If your kid has a 100 I.Q., he’s not going to be competing against someone who has a 130 I.Q. – at least not after high school. Instead, he’ll be competing against a man with a 95, 98, 102, or 105 I.Q. And in that case, he damn will better be trained to believe that his effort will make a difference in his life if he wants to get that job as a carpenter or plumber’s apprentice.

    If.

    • Replies: @Pincher Martin

    Or maybe they want to believe that the game they always win at is basically fair.
     
    It works both ways. You're not always going to win - and the more honest among that group who lose realize that when it happens it's not usually because the game is rigged against them. Like the guy who once joked about writing the great American novel if only he could get around to writing a novel.
  97. @Michael K
    Instead of the customary two children we have five because we have read her book. Our youngest daughter, now 10, is named in her honor.

    I wrote an email to Judth apprising her of her responcibility and she was quite amused.
    I kept correspondence with her, mostly illustrating all the things she described in her books. When little Lora Judith learned to write, she started exchanging letters with Judith Harris, last email sent just 3 days ago.
    We will remember her every time we look at our daughter. What an example of a life well lived...

    Instead of the customary two children we have five because we have read her book. Our youngest daughter, now 10, is named in her honor.

    You just made my day! Happy New Year to you and yours!

  98. @miss marple
    I'm not actually sanctimonious unless it's reactionary. And, no, that kind of striving doesn't characterize our society. Nor does it need to necessarily. In business and sports, competitiveness is obviously a feature of success. In other endeavors, other traits matter more: patience, insight, thoroughness, endurance of mindless, repetitive tasks (surprisingly one of my strengths), stoicism, charm, emotionalism. What makes an actor successful differs significantly from what makes a doctor successful. Clearly, some jobs require drudgery while others are much more like play. I've also observed personality trumping work ethic. Sometimes the boss wants to be entertained at the expense of productivity. The other p word, politics, has been strangely lacking in this discussion as well. Although I guess it's not so strange since Asians dominate this blog and don't fare well in office politics. In this regard, I am very like an Asian.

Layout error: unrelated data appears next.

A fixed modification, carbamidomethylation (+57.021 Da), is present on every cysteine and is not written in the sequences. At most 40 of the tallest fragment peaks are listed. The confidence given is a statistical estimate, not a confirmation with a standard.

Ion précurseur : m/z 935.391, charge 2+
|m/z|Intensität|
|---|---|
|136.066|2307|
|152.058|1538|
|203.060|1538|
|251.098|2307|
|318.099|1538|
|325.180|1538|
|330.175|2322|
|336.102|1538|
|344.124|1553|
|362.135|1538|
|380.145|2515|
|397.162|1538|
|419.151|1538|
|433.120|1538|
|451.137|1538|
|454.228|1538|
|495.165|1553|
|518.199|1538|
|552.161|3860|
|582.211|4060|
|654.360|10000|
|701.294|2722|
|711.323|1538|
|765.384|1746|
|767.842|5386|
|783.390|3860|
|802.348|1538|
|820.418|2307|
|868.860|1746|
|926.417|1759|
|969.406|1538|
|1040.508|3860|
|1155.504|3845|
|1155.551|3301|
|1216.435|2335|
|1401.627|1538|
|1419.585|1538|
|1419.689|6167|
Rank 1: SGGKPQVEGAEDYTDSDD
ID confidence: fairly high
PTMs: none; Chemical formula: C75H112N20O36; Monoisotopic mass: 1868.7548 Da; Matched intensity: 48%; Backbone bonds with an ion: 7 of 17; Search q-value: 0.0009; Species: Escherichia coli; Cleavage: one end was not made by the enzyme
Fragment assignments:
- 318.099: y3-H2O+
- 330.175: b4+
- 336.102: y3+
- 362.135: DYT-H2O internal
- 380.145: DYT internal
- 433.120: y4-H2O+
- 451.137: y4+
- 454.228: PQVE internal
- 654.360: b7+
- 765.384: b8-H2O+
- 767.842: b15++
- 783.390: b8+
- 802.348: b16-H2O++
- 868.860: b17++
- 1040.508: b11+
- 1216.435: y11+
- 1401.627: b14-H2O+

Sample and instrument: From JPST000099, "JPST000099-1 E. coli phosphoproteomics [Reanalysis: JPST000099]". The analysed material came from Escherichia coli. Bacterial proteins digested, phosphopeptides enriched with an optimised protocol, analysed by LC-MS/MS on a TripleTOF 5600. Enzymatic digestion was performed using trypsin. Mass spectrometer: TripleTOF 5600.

I’m not actually sanctimonious unless it’s reactionary.

    Don’t sell yourself short. You have a lot of built-up bile in you, I can tell. You need to let it out more regularly or else you’ll get to the point where it just explodes at unlikely and undeserving targets. Like me.

    And, no, that kind of striving doesn’t characterize our society.

    American striving is optimistic because it assumes a happy reward is in store for the person who does the work. And, yes, that attitude does characterize our society – or at least it did until the 1960s.

    It wasn’t the only characteristic of our society, of course. But it was chief among them, and it had been since Ben Franklin inspired so many American laborers, tinkerers, and doers in the 19th century and through most of 20th.

    For an excellent book on the topic, read Gordon Wood’s The Americanization of Ben Franklin.